Climate Bills Are Heating Up (Part II)

Propane Fuels Emergencies and Recovery Efforts

Below is the second half of our discussion about proposed climate bills and the place that propane should have within the clean energy environment with Leslie Anderson, President of the Propane Gas Association of New England (PGANE).

If you missed the first part of our interview, you can read it here.

Interview with Leslie Anderson (Part 2 of 2)

Heffron: Is our industry building regional, national, and international coalitions with AARP, the American Gas Association, the National Builders Association, the National Restaurant Association, World LPG Association (and other compatible associations)?

It seems that we have much more in common than apart.

Anderson: Yes, NPGA has taken the lead on the national level and here in New England. I frequently join forces with my counterparts at the New England Hearth Patio and BBQ Association, State Business Associations, and our local State Energy Marketer Associations where we are aligned.

Heffron: How has the pandemic affected your strategy?

Anderson: As an essential business, our industry has truly stepped up and gone above and beyond, just like they always do historically in times of crisis. This is an excerpt from a letter I sent to the Massachusetts legislators when they were debating climate bills earlier this month:

“There’s an essential part of the COVID-19 support system in New England that often goes unnoticed. It has been fueling hospitals, drive through testing, outdoor testing sites; and providing heat, hot water, and clean cooking energy to New Englanders during a cool spring season and on cool summer nights. A closer look behind the scenes of this crisis shows that propane is a fundamental necessity and a vital part of our daily needs.

For decades, propane has been a portable clean energy source for natural disaster response and winter storms. But this pandemic has reinforced how critical propane is to our ability to promptly respond to a crisis and quickly mobilize critical reliable clean energy to heat outdoor facilities.

Besides supplying warmth to the first responders and nurses working in these tents to conduct testing throughout New England, numerous outdoor tents that house temperature critical equipment have also been protected with reliable portable clean propane energy to help maintain this sensitive equipment so that tests can be performed and samples can be protected before they are tested.

Propane companies across New England have gone out of their way to support the local need for first responder tents, often responding the same day and setting up energy and heat for the tents at the same time the tents were going up. If you believe in recycling, composting, environmental justice, reducing carbon emissions, and keeping our citizens in America and around the world healthy, you should be promoting propane.

Propane has demonstrated it is perfect for a renewable future. Not only is it a portable energy source that can be called on in times of emergency, but according to data from, it is also nontoxic, less wasteful than electricity, and better for our environment than other energy sources. As we recover from the pandemic, we should learn from this experience and promote a green recovery that harnesses the power of this green/renewable/other sustainable energy to support the revival of our economy and the future of our New England community.”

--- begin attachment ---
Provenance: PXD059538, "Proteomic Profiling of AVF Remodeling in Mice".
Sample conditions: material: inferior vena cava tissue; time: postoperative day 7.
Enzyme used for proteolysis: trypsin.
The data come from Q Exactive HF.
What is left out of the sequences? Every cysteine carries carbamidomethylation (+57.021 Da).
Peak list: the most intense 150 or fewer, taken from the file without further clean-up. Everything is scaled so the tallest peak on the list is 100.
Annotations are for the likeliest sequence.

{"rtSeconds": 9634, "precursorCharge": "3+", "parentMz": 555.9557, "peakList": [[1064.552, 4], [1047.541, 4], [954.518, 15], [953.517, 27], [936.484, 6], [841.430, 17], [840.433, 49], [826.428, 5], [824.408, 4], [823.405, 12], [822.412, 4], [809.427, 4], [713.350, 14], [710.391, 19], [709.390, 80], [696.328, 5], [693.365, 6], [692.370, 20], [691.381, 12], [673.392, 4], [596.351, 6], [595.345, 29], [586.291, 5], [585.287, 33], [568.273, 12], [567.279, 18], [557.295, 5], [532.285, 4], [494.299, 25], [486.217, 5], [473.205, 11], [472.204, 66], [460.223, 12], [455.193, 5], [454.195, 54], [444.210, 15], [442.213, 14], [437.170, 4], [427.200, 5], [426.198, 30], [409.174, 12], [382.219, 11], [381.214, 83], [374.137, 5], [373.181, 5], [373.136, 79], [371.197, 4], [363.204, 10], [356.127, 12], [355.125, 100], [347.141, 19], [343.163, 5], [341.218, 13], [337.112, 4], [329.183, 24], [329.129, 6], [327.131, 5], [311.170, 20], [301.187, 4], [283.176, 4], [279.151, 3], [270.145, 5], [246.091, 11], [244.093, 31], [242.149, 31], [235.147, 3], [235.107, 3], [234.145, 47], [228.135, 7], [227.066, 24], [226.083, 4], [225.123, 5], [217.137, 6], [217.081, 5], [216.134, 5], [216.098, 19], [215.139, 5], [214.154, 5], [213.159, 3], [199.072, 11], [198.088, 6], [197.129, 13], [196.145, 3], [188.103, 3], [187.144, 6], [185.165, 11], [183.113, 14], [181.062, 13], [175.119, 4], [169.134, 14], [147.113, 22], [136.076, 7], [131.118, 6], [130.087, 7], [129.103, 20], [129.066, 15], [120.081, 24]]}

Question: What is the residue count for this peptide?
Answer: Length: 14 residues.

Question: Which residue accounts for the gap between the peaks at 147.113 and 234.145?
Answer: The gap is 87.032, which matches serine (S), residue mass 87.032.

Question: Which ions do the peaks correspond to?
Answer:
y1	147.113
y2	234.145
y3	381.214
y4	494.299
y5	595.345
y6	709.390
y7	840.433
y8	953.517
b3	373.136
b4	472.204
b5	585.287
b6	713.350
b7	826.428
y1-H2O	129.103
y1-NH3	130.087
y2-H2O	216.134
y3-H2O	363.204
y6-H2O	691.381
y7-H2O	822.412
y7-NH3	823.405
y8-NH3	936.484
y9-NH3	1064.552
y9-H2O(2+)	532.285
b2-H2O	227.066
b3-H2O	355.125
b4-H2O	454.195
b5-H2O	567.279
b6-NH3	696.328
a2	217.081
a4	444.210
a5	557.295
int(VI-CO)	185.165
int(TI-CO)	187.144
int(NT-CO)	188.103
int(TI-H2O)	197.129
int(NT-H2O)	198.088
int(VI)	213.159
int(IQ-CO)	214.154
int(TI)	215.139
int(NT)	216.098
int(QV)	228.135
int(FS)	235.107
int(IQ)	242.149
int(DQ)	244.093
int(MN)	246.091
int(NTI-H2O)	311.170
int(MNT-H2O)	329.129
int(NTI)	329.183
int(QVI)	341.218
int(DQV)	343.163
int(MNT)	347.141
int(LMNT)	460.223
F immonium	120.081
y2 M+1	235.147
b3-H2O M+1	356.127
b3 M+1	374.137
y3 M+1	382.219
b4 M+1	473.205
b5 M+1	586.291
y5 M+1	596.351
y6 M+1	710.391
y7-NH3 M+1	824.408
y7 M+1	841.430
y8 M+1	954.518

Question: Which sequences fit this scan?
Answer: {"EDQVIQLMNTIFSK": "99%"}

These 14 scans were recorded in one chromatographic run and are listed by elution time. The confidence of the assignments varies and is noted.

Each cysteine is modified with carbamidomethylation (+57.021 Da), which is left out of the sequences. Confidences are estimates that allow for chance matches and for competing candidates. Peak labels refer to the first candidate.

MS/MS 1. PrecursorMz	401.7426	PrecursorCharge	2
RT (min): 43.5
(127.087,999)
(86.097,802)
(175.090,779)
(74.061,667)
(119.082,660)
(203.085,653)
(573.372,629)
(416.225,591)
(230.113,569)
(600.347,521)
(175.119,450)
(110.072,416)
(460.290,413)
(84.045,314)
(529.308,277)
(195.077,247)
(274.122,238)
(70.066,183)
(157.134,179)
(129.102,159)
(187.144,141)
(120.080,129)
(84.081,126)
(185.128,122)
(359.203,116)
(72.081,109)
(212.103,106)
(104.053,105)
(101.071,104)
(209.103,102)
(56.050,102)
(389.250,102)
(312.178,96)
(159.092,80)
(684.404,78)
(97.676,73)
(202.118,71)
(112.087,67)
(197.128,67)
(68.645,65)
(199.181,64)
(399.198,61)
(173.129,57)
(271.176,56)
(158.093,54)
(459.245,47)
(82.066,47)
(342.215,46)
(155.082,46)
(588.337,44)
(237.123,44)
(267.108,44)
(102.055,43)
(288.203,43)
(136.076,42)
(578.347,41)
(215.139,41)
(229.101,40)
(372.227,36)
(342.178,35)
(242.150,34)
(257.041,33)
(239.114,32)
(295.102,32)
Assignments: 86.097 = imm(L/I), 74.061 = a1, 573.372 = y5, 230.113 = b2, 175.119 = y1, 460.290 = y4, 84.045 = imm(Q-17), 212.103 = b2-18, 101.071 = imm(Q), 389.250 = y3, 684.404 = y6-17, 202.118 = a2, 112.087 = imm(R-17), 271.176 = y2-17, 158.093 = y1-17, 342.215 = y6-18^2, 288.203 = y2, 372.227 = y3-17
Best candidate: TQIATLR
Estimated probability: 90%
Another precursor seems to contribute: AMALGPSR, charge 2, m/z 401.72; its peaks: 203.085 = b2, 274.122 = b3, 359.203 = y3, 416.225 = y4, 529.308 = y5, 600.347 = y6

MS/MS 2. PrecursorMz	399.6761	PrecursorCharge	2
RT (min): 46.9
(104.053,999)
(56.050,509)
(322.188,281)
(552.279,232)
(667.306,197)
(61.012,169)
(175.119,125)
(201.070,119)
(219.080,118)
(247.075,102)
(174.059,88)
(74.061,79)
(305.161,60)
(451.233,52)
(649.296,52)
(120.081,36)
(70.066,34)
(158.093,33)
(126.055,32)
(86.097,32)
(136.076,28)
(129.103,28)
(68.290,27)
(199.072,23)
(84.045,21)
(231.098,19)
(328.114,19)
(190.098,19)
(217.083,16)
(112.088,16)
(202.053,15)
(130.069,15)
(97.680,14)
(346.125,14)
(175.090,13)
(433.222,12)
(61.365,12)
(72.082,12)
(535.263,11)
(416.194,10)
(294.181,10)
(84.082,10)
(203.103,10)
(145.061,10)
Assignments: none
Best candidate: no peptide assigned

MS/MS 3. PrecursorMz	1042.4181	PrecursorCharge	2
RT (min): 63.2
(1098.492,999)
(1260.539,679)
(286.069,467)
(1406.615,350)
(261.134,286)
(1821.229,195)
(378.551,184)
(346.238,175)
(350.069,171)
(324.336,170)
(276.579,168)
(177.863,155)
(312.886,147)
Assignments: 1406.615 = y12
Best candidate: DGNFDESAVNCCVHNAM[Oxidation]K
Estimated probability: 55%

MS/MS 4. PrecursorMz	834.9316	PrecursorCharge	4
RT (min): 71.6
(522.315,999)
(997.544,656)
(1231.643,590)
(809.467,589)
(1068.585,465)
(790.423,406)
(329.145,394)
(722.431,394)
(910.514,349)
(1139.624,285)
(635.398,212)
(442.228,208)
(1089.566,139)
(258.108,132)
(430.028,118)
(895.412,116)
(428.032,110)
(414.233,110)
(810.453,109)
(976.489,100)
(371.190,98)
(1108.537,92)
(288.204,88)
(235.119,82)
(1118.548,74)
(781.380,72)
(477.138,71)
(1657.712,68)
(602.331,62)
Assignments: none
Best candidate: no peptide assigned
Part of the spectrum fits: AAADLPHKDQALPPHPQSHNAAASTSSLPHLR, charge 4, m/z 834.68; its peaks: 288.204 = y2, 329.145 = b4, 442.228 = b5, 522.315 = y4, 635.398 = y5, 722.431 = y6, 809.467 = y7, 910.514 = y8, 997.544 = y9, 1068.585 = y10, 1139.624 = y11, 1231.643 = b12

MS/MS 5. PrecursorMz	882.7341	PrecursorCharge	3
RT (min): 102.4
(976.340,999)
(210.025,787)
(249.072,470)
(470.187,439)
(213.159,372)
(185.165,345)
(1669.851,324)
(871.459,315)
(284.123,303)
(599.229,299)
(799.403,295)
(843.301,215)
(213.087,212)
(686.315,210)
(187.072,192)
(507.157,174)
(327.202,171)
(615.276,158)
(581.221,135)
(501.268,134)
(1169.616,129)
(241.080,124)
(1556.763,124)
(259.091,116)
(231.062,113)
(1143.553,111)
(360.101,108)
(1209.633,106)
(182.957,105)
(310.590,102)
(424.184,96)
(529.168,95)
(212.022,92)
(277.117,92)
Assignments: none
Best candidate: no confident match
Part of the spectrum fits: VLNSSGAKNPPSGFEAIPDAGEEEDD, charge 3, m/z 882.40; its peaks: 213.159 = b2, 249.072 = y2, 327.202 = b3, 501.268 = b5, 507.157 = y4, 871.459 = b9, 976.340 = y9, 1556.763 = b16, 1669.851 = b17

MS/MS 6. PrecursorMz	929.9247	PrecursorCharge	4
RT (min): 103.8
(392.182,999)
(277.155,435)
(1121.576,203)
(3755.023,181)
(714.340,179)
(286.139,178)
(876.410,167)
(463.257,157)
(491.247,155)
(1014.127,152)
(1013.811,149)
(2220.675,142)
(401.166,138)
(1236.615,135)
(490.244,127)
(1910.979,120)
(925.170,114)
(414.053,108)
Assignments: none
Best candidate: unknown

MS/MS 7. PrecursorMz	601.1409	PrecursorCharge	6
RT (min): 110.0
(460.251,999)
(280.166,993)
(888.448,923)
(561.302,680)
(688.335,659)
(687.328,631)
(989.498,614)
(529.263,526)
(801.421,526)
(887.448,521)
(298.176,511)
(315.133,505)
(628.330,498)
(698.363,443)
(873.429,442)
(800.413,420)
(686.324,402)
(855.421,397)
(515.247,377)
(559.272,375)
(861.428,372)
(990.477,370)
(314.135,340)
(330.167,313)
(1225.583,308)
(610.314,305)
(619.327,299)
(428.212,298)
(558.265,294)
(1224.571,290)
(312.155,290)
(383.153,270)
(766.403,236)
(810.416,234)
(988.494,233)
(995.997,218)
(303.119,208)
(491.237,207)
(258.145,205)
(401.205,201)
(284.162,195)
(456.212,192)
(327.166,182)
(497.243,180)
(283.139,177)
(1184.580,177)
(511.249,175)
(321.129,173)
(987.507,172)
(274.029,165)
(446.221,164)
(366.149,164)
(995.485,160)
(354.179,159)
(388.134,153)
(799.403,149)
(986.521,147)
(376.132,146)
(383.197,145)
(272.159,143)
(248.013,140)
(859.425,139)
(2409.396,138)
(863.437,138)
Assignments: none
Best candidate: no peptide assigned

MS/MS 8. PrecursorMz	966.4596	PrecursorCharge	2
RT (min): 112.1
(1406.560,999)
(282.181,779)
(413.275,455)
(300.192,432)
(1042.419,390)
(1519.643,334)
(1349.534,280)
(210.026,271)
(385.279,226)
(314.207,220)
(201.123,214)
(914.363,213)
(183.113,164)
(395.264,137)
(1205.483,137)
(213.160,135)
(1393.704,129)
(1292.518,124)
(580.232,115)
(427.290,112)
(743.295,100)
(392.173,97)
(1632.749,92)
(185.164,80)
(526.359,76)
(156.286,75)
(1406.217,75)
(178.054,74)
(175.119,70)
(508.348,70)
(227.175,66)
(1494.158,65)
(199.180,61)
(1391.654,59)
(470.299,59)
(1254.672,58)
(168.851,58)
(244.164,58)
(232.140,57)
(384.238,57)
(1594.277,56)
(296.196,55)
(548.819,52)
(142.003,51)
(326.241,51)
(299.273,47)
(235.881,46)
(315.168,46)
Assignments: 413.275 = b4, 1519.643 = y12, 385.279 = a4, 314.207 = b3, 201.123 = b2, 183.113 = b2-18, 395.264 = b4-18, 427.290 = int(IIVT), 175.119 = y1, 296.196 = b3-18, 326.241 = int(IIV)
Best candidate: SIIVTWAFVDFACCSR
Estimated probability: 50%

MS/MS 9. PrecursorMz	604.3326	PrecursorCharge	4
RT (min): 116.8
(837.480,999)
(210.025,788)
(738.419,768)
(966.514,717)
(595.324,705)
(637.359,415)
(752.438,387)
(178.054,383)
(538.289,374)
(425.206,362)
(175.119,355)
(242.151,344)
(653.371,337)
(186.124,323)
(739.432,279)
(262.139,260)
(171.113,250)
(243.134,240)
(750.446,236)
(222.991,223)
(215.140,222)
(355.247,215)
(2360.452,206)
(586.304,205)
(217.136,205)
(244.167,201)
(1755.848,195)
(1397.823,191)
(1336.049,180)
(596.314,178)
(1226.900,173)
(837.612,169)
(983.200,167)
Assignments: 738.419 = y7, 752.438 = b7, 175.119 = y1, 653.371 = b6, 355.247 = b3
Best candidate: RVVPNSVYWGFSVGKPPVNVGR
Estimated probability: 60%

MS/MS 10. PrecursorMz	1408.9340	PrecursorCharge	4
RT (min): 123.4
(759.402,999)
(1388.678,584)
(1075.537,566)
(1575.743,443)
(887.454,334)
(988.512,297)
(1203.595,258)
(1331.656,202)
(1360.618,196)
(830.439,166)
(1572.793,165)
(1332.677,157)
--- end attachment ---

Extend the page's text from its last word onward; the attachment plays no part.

Propane is a byproduct of natural gas – and a beneficial one, at that – therefore, it is essentially carbon neutral. It is also a byproduct of the raw materials that are used to create plastics, gloves, N95masks, and medicines – all those things that we cannot live a healthy life without. In fact, more propane is produced annually then is currently consumed. Utilizing a beneficial byproduct promotes environmental stewardship and we should incentivize propane as the perfect partner for renewable energy.

Heffron: Thank you for sharing your letter Leslie. It's informative and written with real-life situations and scenarios that should be relatable to everyone. You also make a very positive argument for propane that expresses optimism for the future.

On behalf of everyone in the propane community, I’d like to commend you for all of the hard work you’re doing to promote the many benefits of propane. Thank you!

About Leslie Anderson:

Leslie Anderson is the President and CEO of the Propane Gas Association of New England (PGANE).

She has worked in the environmental, compliance, and lobbying arena for over 25 years. She began her career in the propane industry as Director of Risk and Corporate Counsel for Dead River Company overseeing compliance across Maine, New Hampshire, Vermont, and Massachusetts for 14 years. Leslie served then for two years in appointed positions in Maine state government, including leading the Bureau of Remediation and Waste Management for the Department of Environmental Protection.

In 2017, she returned to the propane industry and to lead PGANE, an 800-member trade association representing the propane industry in Connecticut, Maine, Massachusetts, New Hampshire, Rhode Island, and Vermont. Leslie is a graduate of the University of Texas and holds a master’s degree in environmental management, from the University of Houston, and a law degree from South Texas College of Law.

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